This should not be seen as an attack on PRSA or PRSSA. I believe in PRSA’s mission of advancing the profession and the professional, but I think radical changes need to be implemented so that this mission can actually be achieved. Hey, if everyone reading this blog goes out and buys a new GM car or truck this year (preferably a Chevy), and tells their friends to do the same, maybe next year I’ll be able to renew my membership. For now, I’ll have to content myself with reading my old textbooks and PR articles online to enhance my skills and learn new ones.

Saturday, January 17, 2009

Pretend the microphone is always on

Yesterday I read about a VP at Ketchum who recently got in trouble with one of his big clients, Fed Ex, because of a remark he made on Twitter. Upon his arrival for a presentation at Fed Ex's headquarters in Memphis, this gentleman "tweeted" something to the effect of finding the place so undesirable that he'd kill himself if he had to live there. Some folks at Twitter saw the tweet and were none too pleased. Needless to say, he didn't get the business he was hoping to get. You can read Fed Ex's complete response to him here.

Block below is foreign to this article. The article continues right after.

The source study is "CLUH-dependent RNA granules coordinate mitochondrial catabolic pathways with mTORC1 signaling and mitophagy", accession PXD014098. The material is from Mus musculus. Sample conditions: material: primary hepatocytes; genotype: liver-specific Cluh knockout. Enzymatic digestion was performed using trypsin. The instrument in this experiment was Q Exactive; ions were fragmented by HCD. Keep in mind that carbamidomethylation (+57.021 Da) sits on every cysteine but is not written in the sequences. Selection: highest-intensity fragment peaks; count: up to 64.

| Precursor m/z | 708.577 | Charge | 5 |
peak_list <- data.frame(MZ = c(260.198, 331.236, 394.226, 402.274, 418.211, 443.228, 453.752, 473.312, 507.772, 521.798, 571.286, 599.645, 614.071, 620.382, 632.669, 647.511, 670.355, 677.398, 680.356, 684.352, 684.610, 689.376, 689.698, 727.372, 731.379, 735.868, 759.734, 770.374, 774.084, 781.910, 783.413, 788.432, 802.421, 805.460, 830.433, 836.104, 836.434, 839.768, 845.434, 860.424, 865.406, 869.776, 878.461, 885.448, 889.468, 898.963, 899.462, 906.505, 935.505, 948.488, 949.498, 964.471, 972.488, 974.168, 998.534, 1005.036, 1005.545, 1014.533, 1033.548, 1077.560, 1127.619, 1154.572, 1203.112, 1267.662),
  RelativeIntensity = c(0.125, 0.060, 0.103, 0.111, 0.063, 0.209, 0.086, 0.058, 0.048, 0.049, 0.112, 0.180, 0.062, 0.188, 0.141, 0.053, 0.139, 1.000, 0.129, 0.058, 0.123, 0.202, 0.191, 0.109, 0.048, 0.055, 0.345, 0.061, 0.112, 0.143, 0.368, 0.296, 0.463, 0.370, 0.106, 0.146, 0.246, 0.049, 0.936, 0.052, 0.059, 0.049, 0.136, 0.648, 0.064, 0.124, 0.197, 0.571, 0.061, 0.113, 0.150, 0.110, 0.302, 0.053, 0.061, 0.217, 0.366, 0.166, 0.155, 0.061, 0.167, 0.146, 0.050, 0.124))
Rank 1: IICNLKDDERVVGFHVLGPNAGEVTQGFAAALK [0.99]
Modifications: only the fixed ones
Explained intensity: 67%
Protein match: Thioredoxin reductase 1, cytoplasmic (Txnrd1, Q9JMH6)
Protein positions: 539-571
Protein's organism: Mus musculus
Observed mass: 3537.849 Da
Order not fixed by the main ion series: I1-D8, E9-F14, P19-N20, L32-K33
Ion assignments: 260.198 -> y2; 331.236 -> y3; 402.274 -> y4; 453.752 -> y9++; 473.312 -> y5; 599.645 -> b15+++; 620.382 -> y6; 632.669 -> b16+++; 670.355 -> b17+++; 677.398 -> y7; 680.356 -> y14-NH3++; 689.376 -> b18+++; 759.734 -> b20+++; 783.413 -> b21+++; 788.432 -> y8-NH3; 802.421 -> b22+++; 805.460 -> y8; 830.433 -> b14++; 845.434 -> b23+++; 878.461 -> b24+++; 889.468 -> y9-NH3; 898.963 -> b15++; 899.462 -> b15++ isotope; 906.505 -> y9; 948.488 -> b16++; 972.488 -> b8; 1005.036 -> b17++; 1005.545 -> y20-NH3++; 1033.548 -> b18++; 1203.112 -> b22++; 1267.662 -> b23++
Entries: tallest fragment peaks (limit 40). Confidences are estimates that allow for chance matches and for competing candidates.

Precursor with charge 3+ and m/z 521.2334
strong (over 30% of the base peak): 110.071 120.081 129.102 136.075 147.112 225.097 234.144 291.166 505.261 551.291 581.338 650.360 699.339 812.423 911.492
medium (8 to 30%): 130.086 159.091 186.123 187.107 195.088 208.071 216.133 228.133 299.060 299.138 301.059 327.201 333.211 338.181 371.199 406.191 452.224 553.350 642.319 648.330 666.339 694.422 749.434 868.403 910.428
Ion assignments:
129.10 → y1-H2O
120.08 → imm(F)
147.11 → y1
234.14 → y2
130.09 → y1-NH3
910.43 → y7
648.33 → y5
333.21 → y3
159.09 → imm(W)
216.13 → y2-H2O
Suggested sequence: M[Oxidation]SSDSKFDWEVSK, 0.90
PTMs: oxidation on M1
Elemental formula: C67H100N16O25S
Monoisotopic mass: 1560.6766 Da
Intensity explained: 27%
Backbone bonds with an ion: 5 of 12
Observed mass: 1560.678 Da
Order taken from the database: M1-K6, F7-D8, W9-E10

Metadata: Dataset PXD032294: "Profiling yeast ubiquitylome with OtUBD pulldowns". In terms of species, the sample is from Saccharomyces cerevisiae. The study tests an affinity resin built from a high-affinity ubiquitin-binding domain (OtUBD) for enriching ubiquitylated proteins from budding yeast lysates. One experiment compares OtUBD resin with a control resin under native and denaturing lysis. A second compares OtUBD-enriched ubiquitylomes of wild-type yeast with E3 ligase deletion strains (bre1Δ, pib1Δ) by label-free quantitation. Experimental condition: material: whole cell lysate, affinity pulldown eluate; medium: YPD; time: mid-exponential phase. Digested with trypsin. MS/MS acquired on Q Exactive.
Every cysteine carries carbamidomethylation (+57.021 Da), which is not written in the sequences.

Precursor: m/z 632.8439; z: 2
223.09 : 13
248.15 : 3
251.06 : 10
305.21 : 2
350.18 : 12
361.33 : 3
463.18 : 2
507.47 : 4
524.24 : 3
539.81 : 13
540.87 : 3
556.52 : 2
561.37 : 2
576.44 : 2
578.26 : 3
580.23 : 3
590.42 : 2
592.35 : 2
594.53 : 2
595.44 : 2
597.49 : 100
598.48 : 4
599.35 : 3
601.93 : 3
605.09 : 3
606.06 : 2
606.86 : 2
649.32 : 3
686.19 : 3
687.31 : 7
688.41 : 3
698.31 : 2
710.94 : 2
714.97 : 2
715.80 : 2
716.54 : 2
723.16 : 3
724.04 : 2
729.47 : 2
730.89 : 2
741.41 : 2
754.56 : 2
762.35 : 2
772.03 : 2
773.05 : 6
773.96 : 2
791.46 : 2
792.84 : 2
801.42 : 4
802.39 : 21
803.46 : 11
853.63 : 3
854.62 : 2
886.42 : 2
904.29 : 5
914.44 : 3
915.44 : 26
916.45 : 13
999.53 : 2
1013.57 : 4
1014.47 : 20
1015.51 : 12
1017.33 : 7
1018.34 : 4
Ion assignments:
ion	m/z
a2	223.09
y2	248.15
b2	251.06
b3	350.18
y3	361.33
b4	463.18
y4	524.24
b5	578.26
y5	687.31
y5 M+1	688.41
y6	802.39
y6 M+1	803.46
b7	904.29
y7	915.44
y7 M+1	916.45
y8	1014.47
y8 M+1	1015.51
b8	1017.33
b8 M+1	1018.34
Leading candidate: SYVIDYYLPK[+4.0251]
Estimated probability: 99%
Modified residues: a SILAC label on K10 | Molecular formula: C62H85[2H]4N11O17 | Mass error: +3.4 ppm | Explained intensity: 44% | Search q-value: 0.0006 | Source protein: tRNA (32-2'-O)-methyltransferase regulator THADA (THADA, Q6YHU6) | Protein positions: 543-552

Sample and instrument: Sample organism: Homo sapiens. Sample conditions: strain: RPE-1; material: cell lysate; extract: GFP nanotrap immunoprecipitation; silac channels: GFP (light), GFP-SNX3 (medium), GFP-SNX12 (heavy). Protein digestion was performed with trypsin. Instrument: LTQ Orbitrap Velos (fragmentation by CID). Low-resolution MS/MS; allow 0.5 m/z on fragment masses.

My point in writing this post is not to lambaste this individual for his lapse of judgment because, let's face it, we all do dumb things once in a while. However, this incident reminded me of something one of my college professors, Susan Walton, once told our PRSSA chapter: "Always pretend the microphone is on."

We've all heard high profile people make disparaging remarks thinking the microphone is off, and then watched as the unfortunate incident was covered in the media and on YouTube. It's unfortunate, but it happens. If they had simply assumed the mic was on, there would have been no problems.

But what if all PR practitioners adopted this philosophy in our interactions with peers, media, colleagues or clients? Or to take it further, what if all individuals adopted this philosophy in life. I imagine a great deal of heartache and sorrow would go away if we did so.

With the ever-increasing speed of information via the Internet, it's vitally important that we always pretend the microphone is on. Hey, maybe we should just remember our mothers' advice: "If you can't say something nice, don't say anything at all."